The final report into South Australia’s major blackout has pinned the blame on overly sensitive wind farms
An investigation into a major blackout in South Australia six months ago, which sparked a war of words between the state and federal governments over renewable energy, has found that technical issues led to the network’s breakdown.
The 271-page fourth and final report by the Australian Energy Market Operator (AEMO) made 19 recommendations to improve network stability as the system transitions to include an increased reliability on renewables. But it blamed the blackout on September 28 primarily on overly sensitive protection settings on nine wind farms that triggered further problems and left the state cut off from the rest of the grid.
The AEMO said that on the day, two tornadoes with wind speeds in the range of 190–260km/h simultaneously damaged a single circuit 275 kilovolt (kV) transmission line and a double circuit 275kV transmission line, 170km apart.
The damage to those three lines caused them to trip, and a sequence of faults in quick succession resulted in six voltage dips on the SA grid over a two-minute period around 4.16pm.
As the faults grew, protection settings on nine wind farms in the state were triggered, and the subsequent drop of 456 megawatts (MW) in power led to a surge on the interconnector with Victoria.
“For eight of these wind farms, the protection settings of their wind turbines allowed them to withstand a pre-set number of voltage dips within a two-minute period,” the AEMO report says.
“Approximately 700 milliseconds (ms) after the reduction of output from the last of the wind farms, the flow on the Victoria–SA Heywood Interconnector reached such a level that it activated a special protection scheme that tripped the interconnector offline.”
At that point, the state was cut off from the rest of the grid around 4.18pm. It took just 87 seconds before system shut down. Around 850,000 SA customers lost electricity supply.
“AEMO’s analysis shows that following system separation, frequency collapse and the consequent Black System was inevitable,” the report says.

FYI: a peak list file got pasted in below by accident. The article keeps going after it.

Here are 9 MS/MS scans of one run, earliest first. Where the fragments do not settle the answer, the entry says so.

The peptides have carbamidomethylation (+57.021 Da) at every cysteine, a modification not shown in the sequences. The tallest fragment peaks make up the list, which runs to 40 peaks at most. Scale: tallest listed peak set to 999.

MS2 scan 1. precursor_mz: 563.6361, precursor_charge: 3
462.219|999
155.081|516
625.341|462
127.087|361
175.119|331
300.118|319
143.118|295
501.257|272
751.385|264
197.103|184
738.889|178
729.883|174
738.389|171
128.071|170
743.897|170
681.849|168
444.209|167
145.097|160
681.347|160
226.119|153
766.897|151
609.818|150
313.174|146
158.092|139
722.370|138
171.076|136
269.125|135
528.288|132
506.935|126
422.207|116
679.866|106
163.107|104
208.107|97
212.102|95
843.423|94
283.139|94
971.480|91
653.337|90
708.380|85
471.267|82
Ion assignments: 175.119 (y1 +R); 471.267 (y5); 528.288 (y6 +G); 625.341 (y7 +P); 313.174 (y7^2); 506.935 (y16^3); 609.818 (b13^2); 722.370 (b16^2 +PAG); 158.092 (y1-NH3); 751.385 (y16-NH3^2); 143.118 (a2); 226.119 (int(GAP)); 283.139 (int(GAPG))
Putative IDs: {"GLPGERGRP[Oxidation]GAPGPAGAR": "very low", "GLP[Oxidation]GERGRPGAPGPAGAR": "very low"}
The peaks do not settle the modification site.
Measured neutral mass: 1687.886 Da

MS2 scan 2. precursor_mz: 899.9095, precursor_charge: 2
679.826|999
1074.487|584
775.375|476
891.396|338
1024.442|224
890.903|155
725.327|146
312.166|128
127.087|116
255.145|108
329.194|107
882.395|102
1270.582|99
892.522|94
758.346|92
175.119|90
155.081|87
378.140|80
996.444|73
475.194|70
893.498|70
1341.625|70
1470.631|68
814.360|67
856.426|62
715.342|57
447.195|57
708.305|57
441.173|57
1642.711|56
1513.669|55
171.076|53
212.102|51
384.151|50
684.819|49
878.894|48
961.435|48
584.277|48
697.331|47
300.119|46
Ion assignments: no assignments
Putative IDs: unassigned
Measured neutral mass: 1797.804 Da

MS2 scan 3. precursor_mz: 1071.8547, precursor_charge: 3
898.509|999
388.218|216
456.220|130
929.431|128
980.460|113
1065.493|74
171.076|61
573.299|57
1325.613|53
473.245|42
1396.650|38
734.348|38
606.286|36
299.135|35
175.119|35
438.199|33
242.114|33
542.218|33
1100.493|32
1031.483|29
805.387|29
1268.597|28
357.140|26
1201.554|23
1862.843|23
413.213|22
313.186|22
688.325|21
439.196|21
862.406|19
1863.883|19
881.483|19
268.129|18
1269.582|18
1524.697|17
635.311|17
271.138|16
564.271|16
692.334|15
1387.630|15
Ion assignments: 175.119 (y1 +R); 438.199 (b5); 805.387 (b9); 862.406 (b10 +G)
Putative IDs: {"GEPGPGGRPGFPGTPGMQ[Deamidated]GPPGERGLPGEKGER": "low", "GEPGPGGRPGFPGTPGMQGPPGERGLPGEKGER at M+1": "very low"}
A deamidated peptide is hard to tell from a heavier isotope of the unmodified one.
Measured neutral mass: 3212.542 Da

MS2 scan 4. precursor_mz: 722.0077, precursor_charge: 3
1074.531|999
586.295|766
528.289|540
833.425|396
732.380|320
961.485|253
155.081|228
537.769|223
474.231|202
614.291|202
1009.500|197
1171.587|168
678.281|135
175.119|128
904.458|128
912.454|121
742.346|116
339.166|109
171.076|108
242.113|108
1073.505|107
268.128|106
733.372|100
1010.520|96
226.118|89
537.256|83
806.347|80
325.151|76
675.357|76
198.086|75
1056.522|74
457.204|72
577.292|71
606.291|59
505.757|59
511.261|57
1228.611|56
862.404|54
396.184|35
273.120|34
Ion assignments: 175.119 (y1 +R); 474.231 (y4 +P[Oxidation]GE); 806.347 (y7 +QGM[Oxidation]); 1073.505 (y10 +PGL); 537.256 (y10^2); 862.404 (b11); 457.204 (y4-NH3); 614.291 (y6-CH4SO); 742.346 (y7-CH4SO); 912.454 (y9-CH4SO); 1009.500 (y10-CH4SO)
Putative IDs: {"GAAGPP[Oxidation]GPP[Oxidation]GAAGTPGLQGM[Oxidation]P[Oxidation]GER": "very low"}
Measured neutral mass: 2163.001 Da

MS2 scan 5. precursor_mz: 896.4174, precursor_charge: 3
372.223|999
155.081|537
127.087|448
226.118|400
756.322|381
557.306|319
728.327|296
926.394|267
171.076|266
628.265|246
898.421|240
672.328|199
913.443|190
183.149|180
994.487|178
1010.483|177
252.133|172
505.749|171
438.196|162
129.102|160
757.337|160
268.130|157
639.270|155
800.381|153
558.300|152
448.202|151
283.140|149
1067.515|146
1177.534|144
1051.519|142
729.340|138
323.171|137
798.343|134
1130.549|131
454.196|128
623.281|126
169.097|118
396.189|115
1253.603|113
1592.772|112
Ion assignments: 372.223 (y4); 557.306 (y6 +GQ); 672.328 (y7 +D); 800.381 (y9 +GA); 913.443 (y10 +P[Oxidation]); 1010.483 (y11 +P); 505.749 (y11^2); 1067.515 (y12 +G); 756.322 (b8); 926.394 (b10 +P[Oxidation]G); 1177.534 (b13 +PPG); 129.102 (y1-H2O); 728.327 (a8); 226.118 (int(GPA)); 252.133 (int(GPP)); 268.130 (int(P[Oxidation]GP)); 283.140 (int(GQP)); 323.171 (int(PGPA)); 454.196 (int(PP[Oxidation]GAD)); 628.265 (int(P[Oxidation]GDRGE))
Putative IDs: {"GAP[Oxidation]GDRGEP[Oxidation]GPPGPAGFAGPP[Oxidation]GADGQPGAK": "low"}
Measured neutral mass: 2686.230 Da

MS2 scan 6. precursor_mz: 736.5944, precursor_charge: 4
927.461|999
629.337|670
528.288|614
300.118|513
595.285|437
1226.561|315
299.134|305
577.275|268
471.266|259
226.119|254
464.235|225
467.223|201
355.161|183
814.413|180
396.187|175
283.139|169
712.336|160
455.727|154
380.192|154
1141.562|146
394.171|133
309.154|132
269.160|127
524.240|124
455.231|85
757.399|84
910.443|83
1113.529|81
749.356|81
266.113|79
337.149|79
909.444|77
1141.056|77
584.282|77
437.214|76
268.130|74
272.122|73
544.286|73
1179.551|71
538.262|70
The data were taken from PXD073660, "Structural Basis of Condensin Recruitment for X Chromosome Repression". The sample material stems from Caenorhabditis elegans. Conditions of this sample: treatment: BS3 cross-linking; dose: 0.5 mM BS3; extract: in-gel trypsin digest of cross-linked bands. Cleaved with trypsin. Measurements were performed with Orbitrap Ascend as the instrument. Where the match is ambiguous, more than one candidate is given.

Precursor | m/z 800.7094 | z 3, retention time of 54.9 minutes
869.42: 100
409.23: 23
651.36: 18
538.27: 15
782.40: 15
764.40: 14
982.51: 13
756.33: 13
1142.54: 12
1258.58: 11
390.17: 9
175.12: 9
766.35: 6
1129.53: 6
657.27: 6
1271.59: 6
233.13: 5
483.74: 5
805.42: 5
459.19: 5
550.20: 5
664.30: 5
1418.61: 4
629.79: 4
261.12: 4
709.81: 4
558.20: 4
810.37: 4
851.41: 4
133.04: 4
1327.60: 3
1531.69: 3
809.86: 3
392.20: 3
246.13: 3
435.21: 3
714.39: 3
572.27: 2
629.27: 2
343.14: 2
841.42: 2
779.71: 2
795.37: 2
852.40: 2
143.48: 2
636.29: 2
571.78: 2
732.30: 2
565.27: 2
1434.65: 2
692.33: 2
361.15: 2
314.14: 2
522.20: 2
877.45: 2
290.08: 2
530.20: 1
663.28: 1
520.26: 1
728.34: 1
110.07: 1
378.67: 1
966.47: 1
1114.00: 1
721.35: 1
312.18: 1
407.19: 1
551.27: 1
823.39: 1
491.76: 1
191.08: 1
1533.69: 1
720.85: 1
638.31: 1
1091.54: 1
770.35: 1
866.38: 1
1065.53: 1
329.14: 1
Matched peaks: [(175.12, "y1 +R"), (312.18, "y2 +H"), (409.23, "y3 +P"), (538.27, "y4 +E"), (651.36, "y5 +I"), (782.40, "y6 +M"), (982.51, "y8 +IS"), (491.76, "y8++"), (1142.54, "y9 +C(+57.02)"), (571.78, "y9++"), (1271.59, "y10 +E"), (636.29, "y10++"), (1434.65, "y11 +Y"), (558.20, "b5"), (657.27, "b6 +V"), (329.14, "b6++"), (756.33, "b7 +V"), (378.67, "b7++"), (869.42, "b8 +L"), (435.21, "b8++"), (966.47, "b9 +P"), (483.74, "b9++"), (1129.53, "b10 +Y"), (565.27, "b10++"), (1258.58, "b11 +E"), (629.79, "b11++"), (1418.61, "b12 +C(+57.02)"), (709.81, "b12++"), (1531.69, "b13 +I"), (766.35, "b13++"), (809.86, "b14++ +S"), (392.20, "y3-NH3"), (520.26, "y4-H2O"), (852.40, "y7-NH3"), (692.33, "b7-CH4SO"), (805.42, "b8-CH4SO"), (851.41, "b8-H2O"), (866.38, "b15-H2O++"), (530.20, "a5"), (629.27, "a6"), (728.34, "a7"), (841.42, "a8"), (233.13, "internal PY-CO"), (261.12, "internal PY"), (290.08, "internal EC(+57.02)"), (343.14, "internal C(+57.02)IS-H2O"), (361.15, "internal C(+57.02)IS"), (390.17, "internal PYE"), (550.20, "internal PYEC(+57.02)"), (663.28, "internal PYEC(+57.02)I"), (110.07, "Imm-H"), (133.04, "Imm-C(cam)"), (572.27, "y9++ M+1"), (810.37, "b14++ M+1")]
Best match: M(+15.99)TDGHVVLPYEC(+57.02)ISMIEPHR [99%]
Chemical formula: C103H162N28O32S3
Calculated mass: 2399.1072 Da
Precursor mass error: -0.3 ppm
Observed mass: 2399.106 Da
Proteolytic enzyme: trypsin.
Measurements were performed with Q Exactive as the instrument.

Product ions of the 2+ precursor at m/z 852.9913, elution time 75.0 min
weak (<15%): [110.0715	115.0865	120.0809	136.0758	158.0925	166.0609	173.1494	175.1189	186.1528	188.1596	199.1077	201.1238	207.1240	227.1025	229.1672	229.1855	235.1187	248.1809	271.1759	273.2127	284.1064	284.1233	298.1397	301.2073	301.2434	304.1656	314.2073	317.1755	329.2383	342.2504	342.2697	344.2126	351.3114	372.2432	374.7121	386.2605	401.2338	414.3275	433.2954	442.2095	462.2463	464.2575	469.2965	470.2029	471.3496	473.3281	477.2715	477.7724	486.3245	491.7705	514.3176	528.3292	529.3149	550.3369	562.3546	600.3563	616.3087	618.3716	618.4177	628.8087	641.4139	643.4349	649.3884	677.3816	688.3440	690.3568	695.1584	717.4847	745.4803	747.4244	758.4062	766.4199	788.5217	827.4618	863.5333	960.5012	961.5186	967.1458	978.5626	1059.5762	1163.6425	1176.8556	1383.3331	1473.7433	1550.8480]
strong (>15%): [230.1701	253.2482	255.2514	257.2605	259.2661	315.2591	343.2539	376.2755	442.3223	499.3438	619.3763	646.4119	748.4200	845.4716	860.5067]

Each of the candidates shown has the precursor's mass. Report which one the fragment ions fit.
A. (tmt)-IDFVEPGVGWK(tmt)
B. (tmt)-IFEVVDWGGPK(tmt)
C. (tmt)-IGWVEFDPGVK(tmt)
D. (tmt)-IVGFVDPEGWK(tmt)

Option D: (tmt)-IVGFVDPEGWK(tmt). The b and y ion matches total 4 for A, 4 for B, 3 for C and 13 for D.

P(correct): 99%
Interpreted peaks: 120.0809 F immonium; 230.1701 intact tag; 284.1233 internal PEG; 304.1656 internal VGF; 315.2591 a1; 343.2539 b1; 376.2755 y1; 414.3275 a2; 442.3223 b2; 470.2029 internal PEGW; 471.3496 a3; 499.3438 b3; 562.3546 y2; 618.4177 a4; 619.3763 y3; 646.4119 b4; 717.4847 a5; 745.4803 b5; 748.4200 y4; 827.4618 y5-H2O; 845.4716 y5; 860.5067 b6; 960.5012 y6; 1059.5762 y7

A system restart plan began at 4.30pm. The first customers had power restored by 7pm, around 40% of the load in SA was back by 8.30pm, and 80-90% restored by midnight. But some customers had to wait until October 11 before supply was restored.
The report says “valuable lessons” were learnt as Australia makes the transition to high levels of renewable energy sources. While the wind turbines successfully rode through grid disturbances “it was the action of a control setting responding to multiple disturbances that led to the Black System,” AEMO says.
“Had the generation deficit not occurred, AEMO’s modelling indicates SA would have remained connected to Victoria and the Black System would have been avoided. AEMO cannot rule out the possibility that later events could have caused a black system, but is not aware of any system damage that would have done this.”
AEMO says changes made to turbine control settings shortly after the event “removed the risk of recurrence given the same number of disturbances”.
The organisation said it investigated a number of other factors and concluded they had “little or no material effect on the event”, including trips of wind turbines due to high wind speeds.
The failure of the Quarantine Power Station was due to the switching sequence used. AMEO says measures have been put in place and tested to remedy this. It adds that other problems, such as the Mintaro emergency diesel generator tripped soon after starting, have also been addressed.
Of the 19 recommendations AEMO made, three have already been implemented, including more rigorous weather warning monitoring and improvements in System Restart Ancillary Service testing. The remainder are expected to be in place by the end of 2017, although two relate to potential changes to the National Electricity Rules and others will involve review, consultation and engagement processes with other organisations and bodies.
The full report is here.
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